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Campaign leader for Amendment A, seeking to strike slavery language from Colorado constitution, finds burned pamphlets on his porch

Denver police said Monday evening that they were “looking into the matter”

Burned Amendment A pamphlets Jumoke Emery, who is a campaign leader for the ballot question, found on the porch of his Denver home on Monday, Nov. 5, 2018. Denver police said they are investigating. (Photo courtesy of Jumoke Emery)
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One of the leaders in the campaign for Amendment A, which seeks to strike slavery language from the Colorado constitution, found a smoldering pile of pamphlets supporting the ballot question on the front porch of his Denver home Monday.

“I was at work, and about 3:30 p.m. my wife called me incredibly upset, terrified,” said Jumoke Emery. “She had come home to this pile of smoldering ashes on our front porch. It was very clear that it was Amendment A literature.”

Emery, who is black and lives in east Denver, says his wife didn’t see anyone suspicious before finding the scorched pamphlets.

“This isn’t 1950’s in the Deep South,” he said. “It’s 2018, in the middle of Denver. I’ve had a cross burning in my front yard, as far as I’m concerned.”

ProgressNow Colorado, a liberal political activism group, called the incident “an apparent white supremacist arson attack.” However, authorities have not released a suspected motive or commented in detail on the incident.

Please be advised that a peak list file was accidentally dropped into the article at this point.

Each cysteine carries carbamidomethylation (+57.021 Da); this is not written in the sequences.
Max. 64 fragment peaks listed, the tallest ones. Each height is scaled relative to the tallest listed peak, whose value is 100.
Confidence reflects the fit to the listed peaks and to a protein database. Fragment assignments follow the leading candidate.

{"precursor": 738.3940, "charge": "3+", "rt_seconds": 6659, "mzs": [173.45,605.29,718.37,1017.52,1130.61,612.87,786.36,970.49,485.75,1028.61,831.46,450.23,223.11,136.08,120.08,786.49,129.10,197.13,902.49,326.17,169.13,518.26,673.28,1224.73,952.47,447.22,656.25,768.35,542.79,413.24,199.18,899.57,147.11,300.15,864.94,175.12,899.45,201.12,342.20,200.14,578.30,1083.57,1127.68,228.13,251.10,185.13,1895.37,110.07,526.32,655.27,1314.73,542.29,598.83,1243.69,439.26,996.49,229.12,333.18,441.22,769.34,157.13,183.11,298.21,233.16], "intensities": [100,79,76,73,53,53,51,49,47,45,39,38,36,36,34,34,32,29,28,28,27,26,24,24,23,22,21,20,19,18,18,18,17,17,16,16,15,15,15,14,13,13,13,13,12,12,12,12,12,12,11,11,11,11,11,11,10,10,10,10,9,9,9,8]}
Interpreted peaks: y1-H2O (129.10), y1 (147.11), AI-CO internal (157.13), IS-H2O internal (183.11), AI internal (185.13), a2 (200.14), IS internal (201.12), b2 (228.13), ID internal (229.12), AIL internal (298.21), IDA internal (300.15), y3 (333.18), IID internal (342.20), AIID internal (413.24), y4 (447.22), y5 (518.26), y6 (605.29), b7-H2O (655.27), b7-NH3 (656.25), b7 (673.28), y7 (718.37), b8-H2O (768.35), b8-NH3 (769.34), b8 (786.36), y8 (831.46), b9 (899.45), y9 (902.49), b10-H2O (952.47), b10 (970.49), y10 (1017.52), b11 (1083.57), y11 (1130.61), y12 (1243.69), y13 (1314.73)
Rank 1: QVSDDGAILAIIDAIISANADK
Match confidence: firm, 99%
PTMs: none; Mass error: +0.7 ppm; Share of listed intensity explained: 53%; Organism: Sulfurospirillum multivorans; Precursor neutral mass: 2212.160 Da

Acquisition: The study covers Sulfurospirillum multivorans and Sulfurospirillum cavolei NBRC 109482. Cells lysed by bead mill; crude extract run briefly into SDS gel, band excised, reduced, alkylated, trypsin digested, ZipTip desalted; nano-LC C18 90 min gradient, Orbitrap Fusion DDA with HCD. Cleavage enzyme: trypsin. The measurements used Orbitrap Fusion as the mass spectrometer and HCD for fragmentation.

Emery works for the group as director of campaigns.

Amendment A is a repeat of a failed ballot question from 2016 that aims to remove language in the state’s constitution that says slavery is prohibited in Colorado, “except as a punishment for crime.” If the amendment passes, the constitution would then essentially read: slavery is prohibited without exception.

However, the 2016 effort raised concerns that it could inadvertently make prison work programs unconstitutional.

MORE: Amendment A: Everything you need to know about the 2018 Colorado ballot question

Emery said he has faced opposition to Amendment A on social media before, but nothing to the extent of what he discovered at his home on Monday.

“This, to bring it to my home, to bring it where my family sleeps, is beyond anything I could have ever imagined,” he said.

Emery said Amendment A backers “must be doing something right” if they are making people filled with hate target them. It’s not clear where the fliers came from, he said.

Denver police spokesman Sonny Jackson said officers had been called out to the home. He didn’t have further information on the case.

“We’re looking into the matter,” Jackson said.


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